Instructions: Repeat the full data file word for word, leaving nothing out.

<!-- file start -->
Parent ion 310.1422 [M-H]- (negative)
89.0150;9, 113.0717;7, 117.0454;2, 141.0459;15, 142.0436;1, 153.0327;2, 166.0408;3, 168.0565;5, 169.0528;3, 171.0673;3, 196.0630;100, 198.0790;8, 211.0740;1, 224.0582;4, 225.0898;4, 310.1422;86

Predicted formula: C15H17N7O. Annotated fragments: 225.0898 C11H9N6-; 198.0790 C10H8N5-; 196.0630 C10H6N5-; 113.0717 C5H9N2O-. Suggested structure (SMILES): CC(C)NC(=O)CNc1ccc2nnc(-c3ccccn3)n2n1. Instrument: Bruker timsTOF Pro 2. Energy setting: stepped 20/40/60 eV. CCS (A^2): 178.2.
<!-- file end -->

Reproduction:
Parent ion 310.1422 [M-H]- (negative)
89.0150;9, 113.0717;7, 117.0454;2, 141.0459;15, 142.0436;1, 153.0327;2, 166.0408;3, 168.0565;5, 169.0528;3, 171.0673;3, 196.0630;100, 198.0790;8, 211.0740;1, 224.0582;4, 225.0898;4, 310.1422;86

Predicted formula: C15H17N7O. Annotated fragments: 225.0898 C11H9N6-; 198.0790 C10H8N5-; 196.0630 C10H6N5-; 113.0717 C5H9N2O-. Suggested structure (SMILES): CC(C)NC(=O)CNc1ccc2nnc(-c3ccccn3)n2n1. Instrument: Bruker timsTOF Pro 2. Energy setting: stepped 20/40/60 eV. CCS (A^2): 178.2.